Good review.

  2. Dan Martin

    Glad to know you found it, Amber! Please convey to Mark my personal thanks for his work, as well. I have a few friends out here that are particularly involved in peacemaking ventures with the Abrahamic faiths, in fact Mark may know of Rod Cardoza and the Abrahamic Alliance. In case they don't already know each other, I intend to recommend the book specifically to Rod and his colleagues.


  3. Dan Martin

    Seth, Mark definitely comes from a different faith background than I, and I would not presume to speak for him. My sense, though, in reading the book, is that Mark still holds unapologetically to the historicity of Jesus' death and resurrection, but doesn't get his knickers in a twist if people he loves don't see it the same way he does.

    I don't have the book at my fingertips at this moment, but I believe I recall seeing a passage in which he said as much. With any luck, maybe we can get him to answer himself. . .

    Thanks for stopping by!


  4. Dan Martin

    Josh, I'm not aware of a book from a Muslim perspective, but I can point you to a helpful website. A Common Word is a site dedicated to the letter "A Common Word Between Us and You" written by over 130 Muslim clerics, to Christian leaders back in 2007. In this excellent letter, the Muslim leaders–many of them highly influential in Middle Eastern countries–challenged Christians and Jews to join with them in a peaceful affirmation of the common "Greatest Command" expressed in the scriptures of all three religions: that loving God and loving one's fellow man are the two highest callings for the faithful.

    Take a look both at the letter, and some of its responses, and you'll get an interesting insight into a side of Islam that won't be portrayed on Fox News any time soon. . .

  5. Stephen

    Dan – Your comments to me on Kurt Willem's blog led me to check out your blog; and I must say I'm finding it very refreshing. To find people who are willing to question 'orthodoxy' is delightful to me. I am also very much impressed with the courtesy shown by all contributors to the comments section (the ones I've seen thus far at least). This courtesy is also present on Kurt's blog. Again, very refreshing.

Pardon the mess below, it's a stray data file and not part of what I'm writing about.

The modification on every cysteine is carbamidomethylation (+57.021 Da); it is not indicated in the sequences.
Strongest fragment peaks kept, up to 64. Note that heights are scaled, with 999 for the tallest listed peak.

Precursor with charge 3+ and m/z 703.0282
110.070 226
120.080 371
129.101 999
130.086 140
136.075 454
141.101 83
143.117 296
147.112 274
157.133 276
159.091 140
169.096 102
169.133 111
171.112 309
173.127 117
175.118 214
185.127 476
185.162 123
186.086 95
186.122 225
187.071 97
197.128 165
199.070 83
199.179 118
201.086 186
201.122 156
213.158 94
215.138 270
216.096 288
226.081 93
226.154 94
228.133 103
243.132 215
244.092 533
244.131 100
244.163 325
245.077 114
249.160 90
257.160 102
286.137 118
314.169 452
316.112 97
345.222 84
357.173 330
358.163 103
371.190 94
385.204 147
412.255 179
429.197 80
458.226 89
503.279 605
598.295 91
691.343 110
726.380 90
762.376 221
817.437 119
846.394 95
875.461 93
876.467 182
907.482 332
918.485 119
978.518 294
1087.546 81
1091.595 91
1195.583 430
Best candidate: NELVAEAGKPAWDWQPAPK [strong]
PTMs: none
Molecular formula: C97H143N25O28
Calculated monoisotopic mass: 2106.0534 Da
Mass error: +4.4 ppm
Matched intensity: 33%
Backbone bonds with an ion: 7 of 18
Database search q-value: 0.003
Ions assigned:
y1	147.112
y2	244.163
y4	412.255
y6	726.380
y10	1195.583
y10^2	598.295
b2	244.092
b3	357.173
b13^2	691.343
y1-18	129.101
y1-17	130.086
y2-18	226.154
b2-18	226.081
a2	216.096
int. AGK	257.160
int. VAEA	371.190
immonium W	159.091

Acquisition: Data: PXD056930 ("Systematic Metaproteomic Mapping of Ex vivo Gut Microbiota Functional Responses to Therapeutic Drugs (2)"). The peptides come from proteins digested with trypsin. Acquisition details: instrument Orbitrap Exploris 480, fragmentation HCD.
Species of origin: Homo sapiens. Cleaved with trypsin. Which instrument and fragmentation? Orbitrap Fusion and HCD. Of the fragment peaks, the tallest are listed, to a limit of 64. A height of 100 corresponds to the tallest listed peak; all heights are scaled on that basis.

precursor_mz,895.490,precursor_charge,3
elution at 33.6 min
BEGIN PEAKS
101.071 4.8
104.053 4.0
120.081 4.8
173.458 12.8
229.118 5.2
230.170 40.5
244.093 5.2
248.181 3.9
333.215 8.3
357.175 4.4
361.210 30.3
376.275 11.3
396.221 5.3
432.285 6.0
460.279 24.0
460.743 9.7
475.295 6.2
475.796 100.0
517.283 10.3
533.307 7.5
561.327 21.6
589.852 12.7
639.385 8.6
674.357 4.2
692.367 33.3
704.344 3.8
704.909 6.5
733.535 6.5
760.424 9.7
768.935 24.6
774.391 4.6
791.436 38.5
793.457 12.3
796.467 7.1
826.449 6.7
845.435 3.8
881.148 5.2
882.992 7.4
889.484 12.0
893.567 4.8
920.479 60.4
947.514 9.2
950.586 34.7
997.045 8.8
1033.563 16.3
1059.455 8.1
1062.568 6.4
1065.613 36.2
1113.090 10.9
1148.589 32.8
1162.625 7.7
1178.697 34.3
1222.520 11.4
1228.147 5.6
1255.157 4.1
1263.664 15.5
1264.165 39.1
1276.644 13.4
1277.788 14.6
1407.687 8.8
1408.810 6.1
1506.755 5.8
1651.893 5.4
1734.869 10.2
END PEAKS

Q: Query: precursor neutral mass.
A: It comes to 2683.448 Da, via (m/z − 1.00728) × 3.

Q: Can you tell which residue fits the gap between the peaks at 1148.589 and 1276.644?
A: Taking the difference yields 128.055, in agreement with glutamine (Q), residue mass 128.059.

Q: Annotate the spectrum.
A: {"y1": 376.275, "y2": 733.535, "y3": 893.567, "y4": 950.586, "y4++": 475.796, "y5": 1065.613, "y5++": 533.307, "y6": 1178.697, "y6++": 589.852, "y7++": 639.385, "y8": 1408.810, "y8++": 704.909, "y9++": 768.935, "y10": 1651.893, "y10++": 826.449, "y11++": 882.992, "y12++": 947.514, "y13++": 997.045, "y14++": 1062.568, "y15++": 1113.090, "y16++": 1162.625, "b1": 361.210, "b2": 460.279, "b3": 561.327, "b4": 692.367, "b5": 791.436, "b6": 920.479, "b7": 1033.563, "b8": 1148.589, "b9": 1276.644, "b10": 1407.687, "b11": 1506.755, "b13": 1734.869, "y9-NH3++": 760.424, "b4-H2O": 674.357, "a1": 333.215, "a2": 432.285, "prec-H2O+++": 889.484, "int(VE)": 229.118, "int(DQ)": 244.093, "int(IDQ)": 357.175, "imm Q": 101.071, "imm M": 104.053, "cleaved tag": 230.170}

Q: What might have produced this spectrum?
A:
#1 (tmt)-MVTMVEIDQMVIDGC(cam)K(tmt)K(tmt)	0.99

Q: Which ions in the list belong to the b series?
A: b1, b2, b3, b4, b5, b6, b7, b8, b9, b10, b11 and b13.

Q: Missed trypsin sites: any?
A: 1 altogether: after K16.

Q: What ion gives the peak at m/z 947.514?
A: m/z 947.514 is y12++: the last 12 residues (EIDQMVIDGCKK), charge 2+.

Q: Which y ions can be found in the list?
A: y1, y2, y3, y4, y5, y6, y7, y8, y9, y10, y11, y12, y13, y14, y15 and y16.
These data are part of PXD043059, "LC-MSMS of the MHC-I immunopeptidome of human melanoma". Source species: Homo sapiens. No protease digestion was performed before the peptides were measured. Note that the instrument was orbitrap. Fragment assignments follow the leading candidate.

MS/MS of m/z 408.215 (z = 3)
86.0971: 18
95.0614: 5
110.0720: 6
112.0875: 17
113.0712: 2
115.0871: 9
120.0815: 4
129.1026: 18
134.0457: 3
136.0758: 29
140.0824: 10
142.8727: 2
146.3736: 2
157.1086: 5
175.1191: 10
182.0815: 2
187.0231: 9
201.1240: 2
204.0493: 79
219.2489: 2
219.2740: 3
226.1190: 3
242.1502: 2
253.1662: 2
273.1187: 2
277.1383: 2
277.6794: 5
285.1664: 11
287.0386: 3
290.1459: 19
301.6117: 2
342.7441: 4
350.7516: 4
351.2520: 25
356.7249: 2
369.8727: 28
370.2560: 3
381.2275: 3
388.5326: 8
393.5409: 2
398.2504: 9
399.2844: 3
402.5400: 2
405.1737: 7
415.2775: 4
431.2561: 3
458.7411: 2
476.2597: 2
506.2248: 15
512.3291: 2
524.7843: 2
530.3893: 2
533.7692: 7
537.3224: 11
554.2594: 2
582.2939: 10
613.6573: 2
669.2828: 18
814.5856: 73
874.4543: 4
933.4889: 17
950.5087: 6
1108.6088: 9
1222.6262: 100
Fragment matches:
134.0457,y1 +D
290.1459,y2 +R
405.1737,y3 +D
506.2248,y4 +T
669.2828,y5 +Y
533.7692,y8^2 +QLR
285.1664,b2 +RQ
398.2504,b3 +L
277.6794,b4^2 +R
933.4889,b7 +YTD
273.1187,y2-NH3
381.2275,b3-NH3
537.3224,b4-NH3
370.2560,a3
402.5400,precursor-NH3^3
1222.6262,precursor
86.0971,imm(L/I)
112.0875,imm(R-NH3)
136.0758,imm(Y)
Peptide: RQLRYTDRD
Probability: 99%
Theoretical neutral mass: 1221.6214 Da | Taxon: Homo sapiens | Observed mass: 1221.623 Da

I've read several of your posts this afternoon, and while I don't always come to the same conclusions you do, as I say, I an delighted to find others who are willing to 'think outside the box'. I particularly enjoyed this article. Around the beginning of February I started doing some investigation of Islam, to see if the terrible things people say about it are really true ("Allah is a vicious terrorist", etc.). I found a few online English translations of the Qur'an to begin with, and then purchased one so I wouldn't be confined to my computer to read it. I also started reading articles at The American Muslim site, and Loonwatch. What a vast difference one finds when one 'goes to the source' to find out what a religion believes!

    My own religious views are very liberal and universalistic. I refer to myself in many ways: Deist, unitarian, liberal Christian, somewhat Buddhist also; and now I can recognize that though I am not at all ready to embrace Islam 'organizationally' and follow its rituals, I am willing to say that, essentially, I am Muslim (meaning one who is submitted to God, the One). So, as I said, I found this article delightful. Thanks. I have bookmarked this site so that I can continue reading.